“If this was a story in 2018 (when Horsford successfully recaptured the seat after having lost it in 2014), he wouldn’t have run,” Linder said. “He obtained this position under false pretenses that he was a family man and man of God. He should take a step back, atone, and if people are satisfied, then he can come back into politics.”
Horsford represented the 4th District from 2013 to 2014, when he lost his re-election bid to Republican Cresent Hardy. He won the seat back in 2018, after then-Rep. Ruben Kihuen decided not to seek re-election because of sexual harassment allegations.
Horsford has been married since 2000 and has three children.
Ending the relationship
Linder also claimed she broke off her relationship with Horsford, whom she said had discussed leaving his wife for her but could not do so during the 2020 election season.
“I decided I can’t wait, deserved more and didn’t want to be that person anymore,” she said. “And I realized someone who could lie that way is not someone who would be honorable to me.”
During the third episode of her podcast, Linder said Horsford “looked out for her over the years, from anything from a job recommendation to financial support.”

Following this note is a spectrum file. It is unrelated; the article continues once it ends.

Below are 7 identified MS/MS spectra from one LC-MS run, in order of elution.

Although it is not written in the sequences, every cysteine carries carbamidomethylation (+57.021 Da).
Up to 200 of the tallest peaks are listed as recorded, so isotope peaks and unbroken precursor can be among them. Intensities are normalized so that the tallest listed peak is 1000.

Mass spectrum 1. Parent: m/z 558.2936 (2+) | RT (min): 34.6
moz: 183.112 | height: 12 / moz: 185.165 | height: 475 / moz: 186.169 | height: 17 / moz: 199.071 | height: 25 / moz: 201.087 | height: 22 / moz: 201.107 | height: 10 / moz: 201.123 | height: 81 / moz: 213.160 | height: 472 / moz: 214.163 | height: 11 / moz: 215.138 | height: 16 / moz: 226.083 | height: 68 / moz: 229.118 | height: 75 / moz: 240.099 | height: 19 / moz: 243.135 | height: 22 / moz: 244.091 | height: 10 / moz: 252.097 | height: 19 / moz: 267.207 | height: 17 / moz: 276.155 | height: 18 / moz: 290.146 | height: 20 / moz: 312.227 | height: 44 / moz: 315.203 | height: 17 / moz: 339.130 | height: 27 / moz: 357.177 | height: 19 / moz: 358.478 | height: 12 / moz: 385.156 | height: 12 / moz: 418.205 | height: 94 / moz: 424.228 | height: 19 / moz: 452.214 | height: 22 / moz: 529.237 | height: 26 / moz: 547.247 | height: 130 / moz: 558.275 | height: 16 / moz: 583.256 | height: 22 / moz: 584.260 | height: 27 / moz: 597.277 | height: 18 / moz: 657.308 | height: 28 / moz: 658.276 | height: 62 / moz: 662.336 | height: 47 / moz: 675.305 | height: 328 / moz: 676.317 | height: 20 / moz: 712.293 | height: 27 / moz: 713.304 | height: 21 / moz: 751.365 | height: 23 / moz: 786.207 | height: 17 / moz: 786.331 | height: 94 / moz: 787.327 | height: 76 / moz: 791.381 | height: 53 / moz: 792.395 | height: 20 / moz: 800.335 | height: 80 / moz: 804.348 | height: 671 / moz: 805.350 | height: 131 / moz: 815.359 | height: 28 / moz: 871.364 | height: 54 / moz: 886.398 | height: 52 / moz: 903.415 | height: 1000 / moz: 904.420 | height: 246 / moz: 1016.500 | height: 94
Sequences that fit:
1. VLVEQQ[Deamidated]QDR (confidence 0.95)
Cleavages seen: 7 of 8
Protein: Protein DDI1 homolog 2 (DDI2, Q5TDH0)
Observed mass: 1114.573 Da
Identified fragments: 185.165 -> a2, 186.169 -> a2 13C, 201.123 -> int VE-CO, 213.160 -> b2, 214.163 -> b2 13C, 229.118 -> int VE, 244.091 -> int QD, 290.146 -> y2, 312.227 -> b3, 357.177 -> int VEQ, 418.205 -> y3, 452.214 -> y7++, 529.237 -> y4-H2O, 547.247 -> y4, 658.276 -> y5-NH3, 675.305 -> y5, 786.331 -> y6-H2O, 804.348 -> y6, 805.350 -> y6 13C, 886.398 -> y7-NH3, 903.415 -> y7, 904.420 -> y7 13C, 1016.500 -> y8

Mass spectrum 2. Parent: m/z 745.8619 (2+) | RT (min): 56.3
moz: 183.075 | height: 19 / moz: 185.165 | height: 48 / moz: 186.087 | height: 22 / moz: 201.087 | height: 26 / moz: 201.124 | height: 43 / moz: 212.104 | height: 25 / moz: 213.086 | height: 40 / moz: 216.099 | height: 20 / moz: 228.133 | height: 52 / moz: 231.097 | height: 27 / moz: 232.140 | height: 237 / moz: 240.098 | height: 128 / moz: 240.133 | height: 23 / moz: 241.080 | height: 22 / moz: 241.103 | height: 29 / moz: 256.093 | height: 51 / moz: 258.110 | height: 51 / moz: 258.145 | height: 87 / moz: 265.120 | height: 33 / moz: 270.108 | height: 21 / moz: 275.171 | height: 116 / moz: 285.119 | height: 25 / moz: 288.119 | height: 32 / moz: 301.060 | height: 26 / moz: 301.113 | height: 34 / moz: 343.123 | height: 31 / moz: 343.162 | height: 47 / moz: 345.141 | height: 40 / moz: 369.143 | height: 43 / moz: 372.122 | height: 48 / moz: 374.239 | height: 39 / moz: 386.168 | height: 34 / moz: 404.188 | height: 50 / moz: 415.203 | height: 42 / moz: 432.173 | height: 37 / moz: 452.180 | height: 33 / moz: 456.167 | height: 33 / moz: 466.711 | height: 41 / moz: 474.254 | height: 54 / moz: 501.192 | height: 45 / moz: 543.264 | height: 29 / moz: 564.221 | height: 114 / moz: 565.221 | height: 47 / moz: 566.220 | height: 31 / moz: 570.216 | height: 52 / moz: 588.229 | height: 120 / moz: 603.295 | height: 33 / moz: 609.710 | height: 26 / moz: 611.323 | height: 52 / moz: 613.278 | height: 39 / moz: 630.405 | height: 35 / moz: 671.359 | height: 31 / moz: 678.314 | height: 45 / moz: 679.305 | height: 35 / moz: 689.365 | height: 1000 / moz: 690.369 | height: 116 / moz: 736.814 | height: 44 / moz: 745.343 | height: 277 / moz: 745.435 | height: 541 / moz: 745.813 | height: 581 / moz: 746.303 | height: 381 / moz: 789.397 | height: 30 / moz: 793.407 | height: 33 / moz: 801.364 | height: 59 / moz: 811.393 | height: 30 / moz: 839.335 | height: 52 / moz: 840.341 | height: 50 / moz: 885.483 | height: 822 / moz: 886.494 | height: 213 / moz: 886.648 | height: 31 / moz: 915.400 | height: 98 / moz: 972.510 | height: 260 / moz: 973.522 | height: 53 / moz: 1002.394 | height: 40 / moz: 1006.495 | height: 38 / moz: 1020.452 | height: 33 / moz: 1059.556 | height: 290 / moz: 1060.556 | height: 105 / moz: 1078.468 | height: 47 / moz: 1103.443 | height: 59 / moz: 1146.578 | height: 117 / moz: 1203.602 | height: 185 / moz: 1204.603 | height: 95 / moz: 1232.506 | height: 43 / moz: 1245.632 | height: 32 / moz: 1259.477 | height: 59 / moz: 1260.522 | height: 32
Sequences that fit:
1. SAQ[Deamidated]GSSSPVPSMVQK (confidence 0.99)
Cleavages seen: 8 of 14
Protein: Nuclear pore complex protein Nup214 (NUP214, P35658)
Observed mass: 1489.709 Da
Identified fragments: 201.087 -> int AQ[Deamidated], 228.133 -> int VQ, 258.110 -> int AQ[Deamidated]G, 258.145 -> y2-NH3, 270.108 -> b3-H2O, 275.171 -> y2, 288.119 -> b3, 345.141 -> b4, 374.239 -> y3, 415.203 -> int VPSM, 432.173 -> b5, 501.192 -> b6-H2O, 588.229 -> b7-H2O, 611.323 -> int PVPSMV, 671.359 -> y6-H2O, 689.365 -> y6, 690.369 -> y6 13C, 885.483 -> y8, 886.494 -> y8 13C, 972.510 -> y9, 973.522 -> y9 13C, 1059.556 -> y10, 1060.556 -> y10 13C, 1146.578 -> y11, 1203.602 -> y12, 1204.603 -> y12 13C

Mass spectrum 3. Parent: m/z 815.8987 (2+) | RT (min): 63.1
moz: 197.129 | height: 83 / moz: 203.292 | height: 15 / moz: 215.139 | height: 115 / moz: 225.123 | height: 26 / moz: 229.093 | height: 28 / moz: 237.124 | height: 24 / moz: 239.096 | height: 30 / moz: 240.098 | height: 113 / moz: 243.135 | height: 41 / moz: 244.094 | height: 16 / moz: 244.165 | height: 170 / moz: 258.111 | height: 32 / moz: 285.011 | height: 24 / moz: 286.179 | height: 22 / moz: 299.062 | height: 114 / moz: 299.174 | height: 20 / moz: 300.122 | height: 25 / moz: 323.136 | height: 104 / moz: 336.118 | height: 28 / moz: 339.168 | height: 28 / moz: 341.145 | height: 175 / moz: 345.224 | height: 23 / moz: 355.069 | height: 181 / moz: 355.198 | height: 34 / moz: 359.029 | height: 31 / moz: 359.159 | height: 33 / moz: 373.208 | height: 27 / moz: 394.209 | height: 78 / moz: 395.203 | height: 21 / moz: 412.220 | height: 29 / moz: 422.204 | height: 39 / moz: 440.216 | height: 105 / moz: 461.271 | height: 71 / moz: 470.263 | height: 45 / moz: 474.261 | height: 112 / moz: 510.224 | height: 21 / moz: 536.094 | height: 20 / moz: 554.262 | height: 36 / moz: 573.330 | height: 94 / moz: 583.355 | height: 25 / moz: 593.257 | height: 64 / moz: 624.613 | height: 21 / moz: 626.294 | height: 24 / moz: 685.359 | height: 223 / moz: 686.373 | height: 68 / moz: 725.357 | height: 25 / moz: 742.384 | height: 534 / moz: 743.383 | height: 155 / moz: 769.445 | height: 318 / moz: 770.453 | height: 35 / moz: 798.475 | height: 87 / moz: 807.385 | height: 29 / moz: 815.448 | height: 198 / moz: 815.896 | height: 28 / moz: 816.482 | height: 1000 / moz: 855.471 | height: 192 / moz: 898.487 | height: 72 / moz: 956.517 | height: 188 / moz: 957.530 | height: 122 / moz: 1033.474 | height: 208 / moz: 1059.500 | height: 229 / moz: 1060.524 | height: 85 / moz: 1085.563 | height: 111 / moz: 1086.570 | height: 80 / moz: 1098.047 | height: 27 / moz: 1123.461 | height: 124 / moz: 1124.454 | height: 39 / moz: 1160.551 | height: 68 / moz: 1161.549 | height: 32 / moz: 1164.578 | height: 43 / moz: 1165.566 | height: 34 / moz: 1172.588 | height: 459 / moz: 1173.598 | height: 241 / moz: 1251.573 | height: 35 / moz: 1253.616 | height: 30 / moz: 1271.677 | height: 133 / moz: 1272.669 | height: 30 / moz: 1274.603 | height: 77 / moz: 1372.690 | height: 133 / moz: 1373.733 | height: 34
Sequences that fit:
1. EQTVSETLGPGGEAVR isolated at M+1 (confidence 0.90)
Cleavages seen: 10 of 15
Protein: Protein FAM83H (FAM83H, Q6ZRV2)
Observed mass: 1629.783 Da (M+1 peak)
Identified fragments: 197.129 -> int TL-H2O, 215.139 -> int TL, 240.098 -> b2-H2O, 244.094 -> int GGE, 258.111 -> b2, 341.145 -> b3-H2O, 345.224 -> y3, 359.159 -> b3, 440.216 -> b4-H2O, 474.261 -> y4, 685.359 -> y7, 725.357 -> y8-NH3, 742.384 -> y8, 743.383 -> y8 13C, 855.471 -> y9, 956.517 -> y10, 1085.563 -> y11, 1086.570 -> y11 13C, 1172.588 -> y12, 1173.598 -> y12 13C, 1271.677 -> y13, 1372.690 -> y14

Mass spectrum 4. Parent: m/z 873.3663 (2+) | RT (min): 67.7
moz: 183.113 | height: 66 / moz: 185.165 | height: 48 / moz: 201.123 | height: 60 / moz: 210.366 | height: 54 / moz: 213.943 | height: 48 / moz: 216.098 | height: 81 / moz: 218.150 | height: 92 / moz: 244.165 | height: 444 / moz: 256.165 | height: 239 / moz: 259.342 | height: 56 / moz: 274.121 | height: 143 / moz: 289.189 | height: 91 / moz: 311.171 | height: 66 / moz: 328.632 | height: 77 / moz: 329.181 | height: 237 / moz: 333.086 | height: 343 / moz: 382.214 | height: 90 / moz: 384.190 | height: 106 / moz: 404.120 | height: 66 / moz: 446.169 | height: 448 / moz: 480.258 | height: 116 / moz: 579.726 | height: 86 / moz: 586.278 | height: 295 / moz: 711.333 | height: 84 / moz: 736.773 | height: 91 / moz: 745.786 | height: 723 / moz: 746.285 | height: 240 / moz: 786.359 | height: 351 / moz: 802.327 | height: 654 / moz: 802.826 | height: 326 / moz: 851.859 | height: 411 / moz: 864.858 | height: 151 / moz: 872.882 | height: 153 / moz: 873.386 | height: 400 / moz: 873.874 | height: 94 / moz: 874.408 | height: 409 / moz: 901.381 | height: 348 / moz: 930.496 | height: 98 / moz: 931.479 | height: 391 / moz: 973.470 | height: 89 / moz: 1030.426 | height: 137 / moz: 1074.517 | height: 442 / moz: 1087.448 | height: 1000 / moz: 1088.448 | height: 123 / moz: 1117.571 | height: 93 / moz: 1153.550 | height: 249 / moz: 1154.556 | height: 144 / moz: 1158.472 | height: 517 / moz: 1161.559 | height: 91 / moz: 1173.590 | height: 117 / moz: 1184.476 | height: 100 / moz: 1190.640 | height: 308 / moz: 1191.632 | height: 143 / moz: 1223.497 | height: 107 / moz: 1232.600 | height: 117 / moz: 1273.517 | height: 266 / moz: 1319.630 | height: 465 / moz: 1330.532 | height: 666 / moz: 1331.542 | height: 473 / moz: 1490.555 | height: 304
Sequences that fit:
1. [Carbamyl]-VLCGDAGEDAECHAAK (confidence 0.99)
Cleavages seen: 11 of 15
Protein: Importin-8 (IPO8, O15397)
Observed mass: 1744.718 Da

In her interview with the Review-Journal, Linder declined to elaborate on this support. As an attorney, she said, she worried saying anything further could get her caught up in divorce proceedings should Horsford’s marriage be dissolved. (State Bar of Nevada records show no one with her name is licensed to practice law in Nevada.)
Reached for comment Friday night, a Horsford aide said Linder “never received any compensation from the congressman or from the campaign over the course of their private relationship.”
“This was a private relationship of the congressman’s and this was in no way related to his public office,” the aide said.
Linder said that as far as she knew, Horsford never used campaign funds or money from his state Senate or congressional accounts to purchase anything for her.
‘Loyal to a fault’
Linder, who was a 21-year-old senior at UNLV when the relationship began, claims she now realizes that Horsford, who was 36 at the time and is now 47, used his status as an older, powerful man to take advantage of her and control her. He never explicitly asked her not to tell anyone, she said.
“He knew how in love with him I was, and he knew what he could do and get away with,” she said. “He knows I would support him. He never told me to keep quiet. He didn’t have to. He knew I was loyal to a fault.”
She said she now has a “disdain” for men in politics who fail to support women. She hopes her story will serve as a cautionary tale to women who participate in or even seek out similar relationships with older, powerful men.
Linder said she recently reached out to Horsford through her publicist to have him appear on her podcast. She told the Review-Journal she has an email on her personal account purportedly from Horsford that pointed her to a Washington, D.C., attorney, Howard Schiffman.
She said Horsford told her he thought they were resolving the situation amicably, and that failing to do so would be damaging to everyone.
Linder plans to release a new podcast episode on Sunday.